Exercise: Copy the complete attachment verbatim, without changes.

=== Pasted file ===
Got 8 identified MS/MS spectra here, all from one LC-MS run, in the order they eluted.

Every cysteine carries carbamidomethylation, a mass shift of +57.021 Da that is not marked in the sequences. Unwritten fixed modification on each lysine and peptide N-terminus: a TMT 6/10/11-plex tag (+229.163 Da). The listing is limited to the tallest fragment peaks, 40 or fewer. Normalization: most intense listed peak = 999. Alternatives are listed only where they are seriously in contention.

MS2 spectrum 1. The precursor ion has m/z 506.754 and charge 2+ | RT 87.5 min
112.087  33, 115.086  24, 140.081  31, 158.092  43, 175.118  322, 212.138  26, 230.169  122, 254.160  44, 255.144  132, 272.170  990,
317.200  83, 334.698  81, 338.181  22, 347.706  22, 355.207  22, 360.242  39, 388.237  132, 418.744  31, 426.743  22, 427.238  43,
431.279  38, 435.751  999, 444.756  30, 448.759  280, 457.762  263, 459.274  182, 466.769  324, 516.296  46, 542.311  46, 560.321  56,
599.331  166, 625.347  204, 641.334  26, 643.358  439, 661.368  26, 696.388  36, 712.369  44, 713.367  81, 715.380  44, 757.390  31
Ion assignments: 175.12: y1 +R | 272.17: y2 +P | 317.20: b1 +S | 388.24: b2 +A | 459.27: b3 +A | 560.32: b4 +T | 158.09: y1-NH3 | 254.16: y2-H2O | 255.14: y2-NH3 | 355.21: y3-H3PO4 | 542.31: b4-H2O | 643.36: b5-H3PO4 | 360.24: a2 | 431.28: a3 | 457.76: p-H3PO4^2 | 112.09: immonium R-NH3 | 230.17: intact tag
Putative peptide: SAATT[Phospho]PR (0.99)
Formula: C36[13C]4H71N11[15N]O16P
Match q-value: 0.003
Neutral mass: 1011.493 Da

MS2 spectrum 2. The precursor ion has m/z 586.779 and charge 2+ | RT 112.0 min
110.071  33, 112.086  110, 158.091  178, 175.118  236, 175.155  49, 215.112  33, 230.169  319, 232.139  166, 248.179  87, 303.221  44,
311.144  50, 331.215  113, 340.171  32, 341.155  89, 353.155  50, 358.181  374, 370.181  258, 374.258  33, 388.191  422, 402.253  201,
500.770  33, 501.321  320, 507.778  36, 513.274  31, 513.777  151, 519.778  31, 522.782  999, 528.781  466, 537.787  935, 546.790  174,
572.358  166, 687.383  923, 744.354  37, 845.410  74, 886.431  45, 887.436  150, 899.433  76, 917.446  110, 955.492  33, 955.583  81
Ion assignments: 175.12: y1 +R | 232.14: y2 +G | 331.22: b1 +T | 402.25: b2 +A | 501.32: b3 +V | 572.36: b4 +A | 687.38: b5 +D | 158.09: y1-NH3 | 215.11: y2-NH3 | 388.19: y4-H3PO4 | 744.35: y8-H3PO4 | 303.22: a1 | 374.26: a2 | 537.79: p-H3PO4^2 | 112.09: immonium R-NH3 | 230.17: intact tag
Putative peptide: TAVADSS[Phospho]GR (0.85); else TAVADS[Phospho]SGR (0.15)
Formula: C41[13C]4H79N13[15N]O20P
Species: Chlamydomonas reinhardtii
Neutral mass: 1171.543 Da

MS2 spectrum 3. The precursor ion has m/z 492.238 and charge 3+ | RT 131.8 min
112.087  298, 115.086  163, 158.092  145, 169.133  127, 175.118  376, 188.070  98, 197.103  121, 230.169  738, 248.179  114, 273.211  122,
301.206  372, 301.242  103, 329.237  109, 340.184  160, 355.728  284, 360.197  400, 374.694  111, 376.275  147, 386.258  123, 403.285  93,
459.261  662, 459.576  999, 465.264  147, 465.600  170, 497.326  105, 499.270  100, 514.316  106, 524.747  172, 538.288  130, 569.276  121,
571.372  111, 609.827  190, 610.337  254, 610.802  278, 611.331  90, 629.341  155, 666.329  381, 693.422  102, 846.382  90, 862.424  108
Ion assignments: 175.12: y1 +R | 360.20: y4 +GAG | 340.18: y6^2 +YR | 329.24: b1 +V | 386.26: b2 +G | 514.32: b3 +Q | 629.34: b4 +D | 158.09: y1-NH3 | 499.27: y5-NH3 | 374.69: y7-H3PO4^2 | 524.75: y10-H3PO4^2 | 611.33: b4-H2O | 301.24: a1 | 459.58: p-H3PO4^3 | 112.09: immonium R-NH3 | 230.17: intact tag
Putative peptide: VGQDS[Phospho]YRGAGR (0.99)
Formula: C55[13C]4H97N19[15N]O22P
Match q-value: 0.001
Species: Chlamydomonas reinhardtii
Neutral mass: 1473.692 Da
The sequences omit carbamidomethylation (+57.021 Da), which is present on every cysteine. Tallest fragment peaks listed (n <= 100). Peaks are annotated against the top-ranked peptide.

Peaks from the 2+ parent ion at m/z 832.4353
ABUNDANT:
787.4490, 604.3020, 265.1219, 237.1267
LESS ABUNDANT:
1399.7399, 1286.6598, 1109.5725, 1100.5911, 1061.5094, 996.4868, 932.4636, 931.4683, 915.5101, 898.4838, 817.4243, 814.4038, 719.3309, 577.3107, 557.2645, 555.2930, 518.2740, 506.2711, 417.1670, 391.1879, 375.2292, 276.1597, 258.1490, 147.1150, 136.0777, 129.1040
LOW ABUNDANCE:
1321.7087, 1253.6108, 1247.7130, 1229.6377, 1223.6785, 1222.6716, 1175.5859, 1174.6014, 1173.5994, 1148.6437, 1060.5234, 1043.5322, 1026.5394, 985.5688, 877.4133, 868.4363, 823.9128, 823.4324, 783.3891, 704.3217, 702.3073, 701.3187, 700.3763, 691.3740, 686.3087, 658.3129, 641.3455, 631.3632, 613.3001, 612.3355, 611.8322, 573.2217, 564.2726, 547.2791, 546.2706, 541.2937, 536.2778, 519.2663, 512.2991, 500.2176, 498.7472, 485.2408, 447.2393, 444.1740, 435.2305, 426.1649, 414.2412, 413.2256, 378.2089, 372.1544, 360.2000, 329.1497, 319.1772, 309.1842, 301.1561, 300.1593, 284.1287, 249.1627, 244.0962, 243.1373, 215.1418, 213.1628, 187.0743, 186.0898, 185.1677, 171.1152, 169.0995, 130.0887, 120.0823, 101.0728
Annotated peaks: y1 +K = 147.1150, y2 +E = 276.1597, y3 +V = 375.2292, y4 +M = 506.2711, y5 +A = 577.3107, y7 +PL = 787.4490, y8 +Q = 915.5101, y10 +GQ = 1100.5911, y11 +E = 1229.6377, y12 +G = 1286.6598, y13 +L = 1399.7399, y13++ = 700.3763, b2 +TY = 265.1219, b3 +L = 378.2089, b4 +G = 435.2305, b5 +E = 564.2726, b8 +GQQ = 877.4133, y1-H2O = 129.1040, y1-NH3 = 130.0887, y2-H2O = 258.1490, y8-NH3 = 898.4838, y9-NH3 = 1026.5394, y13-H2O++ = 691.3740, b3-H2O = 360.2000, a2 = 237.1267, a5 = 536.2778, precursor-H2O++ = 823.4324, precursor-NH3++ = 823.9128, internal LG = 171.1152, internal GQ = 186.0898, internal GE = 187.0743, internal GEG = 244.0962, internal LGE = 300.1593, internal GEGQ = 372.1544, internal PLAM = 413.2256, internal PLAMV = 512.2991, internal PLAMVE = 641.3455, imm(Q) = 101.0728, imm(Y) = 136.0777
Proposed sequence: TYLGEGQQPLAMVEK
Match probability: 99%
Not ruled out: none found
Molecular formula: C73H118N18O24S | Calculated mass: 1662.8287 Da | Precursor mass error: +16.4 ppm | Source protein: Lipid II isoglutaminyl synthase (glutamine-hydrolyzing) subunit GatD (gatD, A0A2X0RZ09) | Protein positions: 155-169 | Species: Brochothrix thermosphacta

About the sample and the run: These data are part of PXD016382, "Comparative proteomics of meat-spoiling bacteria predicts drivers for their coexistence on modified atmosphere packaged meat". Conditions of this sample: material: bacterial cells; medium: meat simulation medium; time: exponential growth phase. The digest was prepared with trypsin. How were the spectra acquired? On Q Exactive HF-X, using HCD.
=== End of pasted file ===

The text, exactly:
Got 8 identified MS/MS spectra here, all from one LC-MS run, in the order they eluted.

Every cysteine carries carbamidomethylation, a mass shift of +57.021 Da that is not marked in the sequences. Unwritten fixed modification on each lysine and peptide N-terminus: a TMT 6/10/11-plex tag (+229.163 Da). The listing is limited to the tallest fragment peaks, 40 or fewer. Normalization: most intense listed peak = 999. Alternatives are listed only where they are seriously in contention.

MS2 spectrum 1. The precursor ion has m/z 506.754 and charge 2+ | RT 87.5 min
112.087  33, 115.086  24, 140.081  31, 158.092  43, 175.118  322, 212.138  26, 230.169  122, 254.160  44, 255.144  132, 272.170  990,
317.200  83, 334.698  81, 338.181  22, 347.706  22, 355.207  22, 360.242  39, 388.237  132, 418.744  31, 426.743  22, 427.238  43,
431.279  38, 435.751  999, 444.756  30, 448.759  280, 457.762  263, 459.274  182, 466.769  324, 516.296  46, 542.311  46, 560.321  56,
599.331  166, 625.347  204, 641.334  26, 643.358  439, 661.368  26, 696.388  36, 712.369  44, 713.367  81, 715.380  44, 757.390  31
Ion assignments: 175.12: y1 +R | 272.17: y2 +P | 317.20: b1 +S | 388.24: b2 +A | 459.27: b3 +A | 560.32: b4 +T | 158.09: y1-NH3 | 254.16: y2-H2O | 255.14: y2-NH3 | 355.21: y3-H3PO4 | 542.31: b4-H2O | 643.36: b5-H3PO4 | 360.24: a2 | 431.28: a3 | 457.76: p-H3PO4^2 | 112.09: immonium R-NH3 | 230.17: intact tag
Putative peptide: SAATT[Phospho]PR (0.99)
Formula: C36[13C]4H71N11[15N]O16P
Match q-value: 0.003
Neutral mass: 1011.493 Da

MS2 spectrum 2. The precursor ion has m/z 586.779 and charge 2+ | RT 112.0 min
110.071  33, 112.086  110, 158.091  178, 175.118  236, 175.155  49, 215.112  33, 230.169  319, 232.139  166, 248.179  87, 303.221  44,
311.144  50, 331.215  113, 340.171  32, 341.155  89, 353.155  50, 358.181  374, 370.181  258, 374.258  33, 388.191  422, 402.253  201,
500.770  33, 501.321  320, 507.778  36, 513.274  31, 513.777  151, 519.778  31, 522.782  999, 528.781  466, 537.787  935, 546.790  174,
572.358  166, 687.383  923, 744.354  37, 845.410  74, 886.431  45, 887.436  150, 899.433  76, 917.446  110, 955.492  33, 955.583  81
Ion assignments: 175.12: y1 +R | 232.14: y2 +G | 331.22: b1 +T | 402.25: b2 +A | 501.32: b3 +V | 572.36: b4 +A | 687.38: b5 +D | 158.09: y1-NH3 | 215.11: y2-NH3 | 388.19: y4-H3PO4 | 744.35: y8-H3PO4 | 303.22: a1 | 374.26: a2 | 537.79: p-H3PO4^2 | 112.09: immonium R-NH3 | 230.17: intact tag
Putative peptide: TAVADSS[Phospho]GR (0.85); else TAVADS[Phospho]SGR (0.15)
Formula: C41[13C]4H79N13[15N]O20P
Species: Chlamydomonas reinhardtii
Neutral mass: 1171.543 Da

MS2 spectrum 3. The precursor ion has m/z 492.238 and charge 3+ | RT 131.8 min
112.087  298, 115.086  163, 158.092  145, 169.133  127, 175.118  376, 188.070  98, 197.103  121, 230.169  738, 248.179  114, 273.211  122,
301.206  372, 301.242  103, 329.237  109, 340.184  160, 355.728  284, 360.197  400, 374.694  111, 376.275  147, 386.258  123, 403.285  93,
459.261  662, 459.576  999, 465.264  147, 465.600  170, 497.326  105, 499.270  100, 514.316  106, 524.747  172, 538.288  130, 569.276  121,
571.372  111, 609.827  190, 610.337  254, 610.802  278, 611.331  90, 629.341  155, 666.329  381, 693.422  102, 846.382  90, 862.424  108
Ion assignments: 175.12: y1 +R | 360.20: y4 +GAG | 340.18: y6^2 +YR | 329.24: b1 +V | 386.26: b2 +G | 514.32: b3 +Q | 629.34: b4 +D | 158.09: y1-NH3 | 499.27: y5-NH3 | 374.69: y7-H3PO4^2 | 524.75: y10-H3PO4^2 | 611.33: b4-H2O | 301.24: a1 | 459.58: p-H3PO4^3 | 112.09: immonium R-NH3 | 230.17: intact tag
Putative peptide: VGQDS[Phospho]YRGAGR (0.99)
Formula: C55[13C]4H97N19[15N]O22P
Match q-value: 0.001
Species: Chlamydomonas reinhardtii
Neutral mass: 1473.692 Da
The sequences omit carbamidomethylation (+57.021 Da), which is present on every cysteine. Tallest fragment peaks listed (n <= 100). Peaks are annotated against the top-ranked peptide.

Peaks from the 2+ parent ion at m/z 832.4353
ABUNDANT:
787.4490, 604.3020, 265.1219, 237.1267
LESS ABUNDANT:
1399.7399, 1286.6598, 1109.5725, 1100.5911, 1061.5094, 996.4868, 932.4636, 931.4683, 915.5101, 898.4838, 817.4243, 814.4038, 719.3309, 577.3107, 557.2645, 555.2930, 518.2740, 506.2711, 417.1670, 391.1879, 375.2292, 276.1597, 258.1490, 147.1150, 136.0777, 129.1040
LOW ABUNDANCE:
1321.7087, 1253.6108, 1247.7130, 1229.6377, 1223.6785, 1222.6716, 1175.5859, 1174.6014, 1173.5994, 1148.6437, 1060.5234, 1043.5322, 1026.5394, 985.5688, 877.4133, 868.4363, 823.9128, 823.4324, 783.3891, 704.3217, 702.3073, 701.3187, 700.3763, 691.3740, 686.3087, 658.3129, 641.3455, 631.3632, 613.3001, 612.3355, 611.8322, 573.2217, 564.2726, 547.2791, 546.2706, 541.2937, 536.2778, 519.2663, 512.2991, 500.2176, 498.7472, 485.2408, 447.2393, 444.1740, 435.2305, 426.1649, 414.2412, 413.2256, 378.2089, 372.1544, 360.2000, 329.1497, 319.1772, 309.1842, 301.1561, 300.1593, 284.1287, 249.1627, 244.0962, 243.1373, 215.1418, 213.1628, 187.0743, 186.0898, 185.1677, 171.1152, 169.0995, 130.0887, 120.0823, 101.0728
Annotated peaks: y1 +K = 147.1150, y2 +E = 276.1597, y3 +V = 375.2292, y4 +M = 506.2711, y5 +A = 577.3107, y7 +PL = 787.4490, y8 +Q = 915.5101, y10 +GQ = 1100.5911, y11 +E = 1229.6377, y12 +G = 1286.6598, y13 +L = 1399.7399, y13++ = 700.3763, b2 +TY = 265.1219, b3 +L = 378.2089, b4 +G = 435.2305, b5 +E = 564.2726, b8 +GQQ = 877.4133, y1-H2O = 129.1040, y1-NH3 = 130.0887, y2-H2O = 258.1490, y8-NH3 = 898.4838, y9-NH3 = 1026.5394, y13-H2O++ = 691.3740, b3-H2O = 360.2000, a2 = 237.1267, a5 = 536.2778, precursor-H2O++ = 823.4324, precursor-NH3++ = 823.9128, internal LG = 171.1152, internal GQ = 186.0898, internal GE = 187.0743, internal GEG = 244.0962, internal LGE = 300.1593, internal GEGQ = 372.1544, internal PLAM = 413.2256, internal PLAMV = 512.2991, internal PLAMVE = 641.3455, imm(Q) = 101.0728, imm(Y) = 136.0777
Proposed sequence: TYLGEGQQPLAMVEK
Match probability: 99%
Not ruled out: none found
Molecular formula: C73H118N18O24S | Calculated mass: 1662.8287 Da | Precursor mass error: +16.4 ppm | Source protein: Lipid II isoglutaminyl synthase (glutamine-hydrolyzing) subunit GatD (gatD, A0A2X0RZ09) | Protein positions: 155-169 | Species: Brochothrix thermosphacta

About the sample and the run: These data are part of PXD016382, "Comparative proteomics of meat-spoiling bacteria predicts drivers for their coexistence on modified atmosphere packaged meat". Conditions of this sample: material: bacterial cells; medium: meat simulation medium; time: exponential growth phase. The digest was prepared with trypsin. How were the spectra acquired? On Q Exactive HF-X, using HCD.